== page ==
White House senior adviser Pete Rouse has been at the president's side since Barack Obama arrived in Washington nearly six years ago as a senator, serving as his chief of staff, then as co-chairman of Obama's transition team.
He is considered the anti-Rahm. If Rahm Emanuel, the colorful, profane, in-your-face White House chief of staff, has loomed large over Washington politics, Rouse, whom President Obama has chosen as Emanuel's temporary replacement, does his best to loom small. The high-octane Emanuel bullies; Rouse, low-key and lumbering, cajoles.
Rouse operates as Obama's fixer. "He puts fires out," said Tom Daschle, who employed Rouse as a chief of staff when he was the Senate Democratic leader. "He's the primary personnel negotiator. There's constant friction, and he reduces the friction. There's a constant need for somebody to do something for which there is no job description. He is that person."
When Obama's plan to close the detention center at Guantanamo Bay, Cuba, set off an uproar on the left, he installed Rouse to oversee the policy. In the months since, the furor seems to have evaporated.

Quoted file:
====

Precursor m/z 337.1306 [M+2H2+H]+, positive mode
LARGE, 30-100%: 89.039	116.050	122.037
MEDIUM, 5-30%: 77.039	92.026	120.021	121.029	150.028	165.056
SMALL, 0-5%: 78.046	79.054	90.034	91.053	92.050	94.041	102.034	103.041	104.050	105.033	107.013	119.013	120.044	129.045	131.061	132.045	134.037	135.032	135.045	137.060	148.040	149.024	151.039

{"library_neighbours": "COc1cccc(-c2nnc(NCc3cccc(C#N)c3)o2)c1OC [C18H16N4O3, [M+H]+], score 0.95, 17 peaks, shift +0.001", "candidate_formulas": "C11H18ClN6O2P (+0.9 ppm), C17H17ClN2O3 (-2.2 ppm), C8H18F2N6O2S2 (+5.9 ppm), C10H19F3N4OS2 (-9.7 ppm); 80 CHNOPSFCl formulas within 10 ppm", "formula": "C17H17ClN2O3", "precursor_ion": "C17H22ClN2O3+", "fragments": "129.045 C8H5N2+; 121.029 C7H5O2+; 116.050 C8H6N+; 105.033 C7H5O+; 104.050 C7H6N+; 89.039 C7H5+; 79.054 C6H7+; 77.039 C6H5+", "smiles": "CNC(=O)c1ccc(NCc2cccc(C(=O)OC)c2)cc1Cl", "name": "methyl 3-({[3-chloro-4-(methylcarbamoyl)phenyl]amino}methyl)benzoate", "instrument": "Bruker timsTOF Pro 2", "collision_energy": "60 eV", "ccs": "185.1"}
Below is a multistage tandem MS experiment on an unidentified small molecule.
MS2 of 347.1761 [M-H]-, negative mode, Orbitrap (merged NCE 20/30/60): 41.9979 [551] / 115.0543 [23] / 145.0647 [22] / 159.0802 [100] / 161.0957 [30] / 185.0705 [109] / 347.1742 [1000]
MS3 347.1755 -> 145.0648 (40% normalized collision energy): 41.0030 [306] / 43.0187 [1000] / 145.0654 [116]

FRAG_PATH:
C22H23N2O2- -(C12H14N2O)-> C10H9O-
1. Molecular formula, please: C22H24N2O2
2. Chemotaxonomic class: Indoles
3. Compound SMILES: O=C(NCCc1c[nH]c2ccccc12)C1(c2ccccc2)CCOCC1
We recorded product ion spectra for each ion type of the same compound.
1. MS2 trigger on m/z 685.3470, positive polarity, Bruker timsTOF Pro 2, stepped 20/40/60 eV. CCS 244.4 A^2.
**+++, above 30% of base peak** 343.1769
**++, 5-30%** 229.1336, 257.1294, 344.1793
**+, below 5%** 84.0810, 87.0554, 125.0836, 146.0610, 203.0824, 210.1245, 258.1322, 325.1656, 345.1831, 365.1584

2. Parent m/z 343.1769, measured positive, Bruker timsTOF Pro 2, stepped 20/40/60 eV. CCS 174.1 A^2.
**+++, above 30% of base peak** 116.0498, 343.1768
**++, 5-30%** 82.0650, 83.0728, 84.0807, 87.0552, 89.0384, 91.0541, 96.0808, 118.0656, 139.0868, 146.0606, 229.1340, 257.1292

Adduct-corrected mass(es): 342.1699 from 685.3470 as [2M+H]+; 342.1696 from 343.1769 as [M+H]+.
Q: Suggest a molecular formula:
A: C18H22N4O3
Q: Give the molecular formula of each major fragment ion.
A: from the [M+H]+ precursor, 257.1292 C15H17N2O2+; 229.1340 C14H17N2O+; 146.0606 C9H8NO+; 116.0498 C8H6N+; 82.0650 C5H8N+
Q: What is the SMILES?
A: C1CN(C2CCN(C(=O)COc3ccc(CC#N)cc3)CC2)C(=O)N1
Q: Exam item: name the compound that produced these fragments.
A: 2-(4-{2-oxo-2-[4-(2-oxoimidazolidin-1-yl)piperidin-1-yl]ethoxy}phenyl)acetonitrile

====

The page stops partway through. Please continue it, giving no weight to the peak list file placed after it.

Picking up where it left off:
When Republicans rose up against the appointment of Elizabeth Warren to oversee a new consumer protection agency, Rouse helped devise a strategy to make her a top-level adviser, which needed no Senate confirmation.
He is respected in the West Wing and on Capitol Hill, where he was known as the "101st Senator" in his role as an adviser to Daschle.
When Daschle was defeated in 2004, the year Obama was elected, Obama aggressively recruited Rouse to take a demotion and run his new Senate office. At first, Rouse refused, but eventually he came on board.
NEW YORK TIMES